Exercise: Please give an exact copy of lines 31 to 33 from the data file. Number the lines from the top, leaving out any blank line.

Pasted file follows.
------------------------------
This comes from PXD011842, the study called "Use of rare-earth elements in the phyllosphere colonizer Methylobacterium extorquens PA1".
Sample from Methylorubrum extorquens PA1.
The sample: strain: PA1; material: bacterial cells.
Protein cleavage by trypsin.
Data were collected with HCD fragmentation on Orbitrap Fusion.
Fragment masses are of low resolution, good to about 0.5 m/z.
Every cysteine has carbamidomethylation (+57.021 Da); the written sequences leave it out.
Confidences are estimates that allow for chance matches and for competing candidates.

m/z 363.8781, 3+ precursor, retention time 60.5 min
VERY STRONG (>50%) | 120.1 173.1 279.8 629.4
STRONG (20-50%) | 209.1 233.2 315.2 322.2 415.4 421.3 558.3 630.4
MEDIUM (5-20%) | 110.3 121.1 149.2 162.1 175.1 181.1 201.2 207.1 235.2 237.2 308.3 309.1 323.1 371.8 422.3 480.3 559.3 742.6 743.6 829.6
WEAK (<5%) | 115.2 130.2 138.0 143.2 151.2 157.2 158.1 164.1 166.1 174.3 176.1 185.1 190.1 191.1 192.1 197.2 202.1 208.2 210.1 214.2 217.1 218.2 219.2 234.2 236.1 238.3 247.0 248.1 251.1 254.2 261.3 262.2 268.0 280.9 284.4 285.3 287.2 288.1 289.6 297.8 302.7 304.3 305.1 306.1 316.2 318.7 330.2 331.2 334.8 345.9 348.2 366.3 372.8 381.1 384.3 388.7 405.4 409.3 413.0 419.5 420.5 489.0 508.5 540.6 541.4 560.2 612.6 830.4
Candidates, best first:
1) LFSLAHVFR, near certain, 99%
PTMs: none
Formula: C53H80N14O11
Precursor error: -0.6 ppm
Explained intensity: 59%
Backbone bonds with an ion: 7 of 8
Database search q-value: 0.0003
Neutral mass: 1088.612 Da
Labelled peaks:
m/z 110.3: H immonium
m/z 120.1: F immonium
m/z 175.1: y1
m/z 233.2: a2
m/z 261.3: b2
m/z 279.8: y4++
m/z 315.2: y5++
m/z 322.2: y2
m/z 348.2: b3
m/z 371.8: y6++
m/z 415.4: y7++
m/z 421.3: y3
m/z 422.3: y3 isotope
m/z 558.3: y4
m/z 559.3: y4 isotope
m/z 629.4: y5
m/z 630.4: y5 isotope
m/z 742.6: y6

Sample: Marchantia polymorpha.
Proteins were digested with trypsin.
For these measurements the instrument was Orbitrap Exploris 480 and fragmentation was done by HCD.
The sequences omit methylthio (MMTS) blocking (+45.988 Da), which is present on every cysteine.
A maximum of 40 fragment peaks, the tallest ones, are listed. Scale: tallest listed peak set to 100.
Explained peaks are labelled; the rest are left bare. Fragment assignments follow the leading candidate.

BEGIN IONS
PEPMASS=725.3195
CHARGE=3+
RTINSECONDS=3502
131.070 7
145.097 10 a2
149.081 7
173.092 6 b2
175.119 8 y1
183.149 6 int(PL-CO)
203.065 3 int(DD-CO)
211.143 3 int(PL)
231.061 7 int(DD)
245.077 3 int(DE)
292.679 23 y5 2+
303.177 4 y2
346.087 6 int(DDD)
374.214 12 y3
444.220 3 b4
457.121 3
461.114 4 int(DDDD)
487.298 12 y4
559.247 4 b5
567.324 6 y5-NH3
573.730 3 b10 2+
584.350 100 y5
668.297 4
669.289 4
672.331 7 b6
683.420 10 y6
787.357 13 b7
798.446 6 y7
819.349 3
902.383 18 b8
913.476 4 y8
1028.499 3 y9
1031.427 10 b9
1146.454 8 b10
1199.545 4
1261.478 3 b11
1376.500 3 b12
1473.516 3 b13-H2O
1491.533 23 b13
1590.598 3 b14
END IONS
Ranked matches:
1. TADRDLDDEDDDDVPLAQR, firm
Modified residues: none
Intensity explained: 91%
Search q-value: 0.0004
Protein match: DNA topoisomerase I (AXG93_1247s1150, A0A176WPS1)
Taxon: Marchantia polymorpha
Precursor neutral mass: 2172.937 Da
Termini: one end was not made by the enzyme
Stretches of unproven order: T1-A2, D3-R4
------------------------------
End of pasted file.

m/z 322.2: y2
m/z 348.2: b3
m/z 371.8: y6++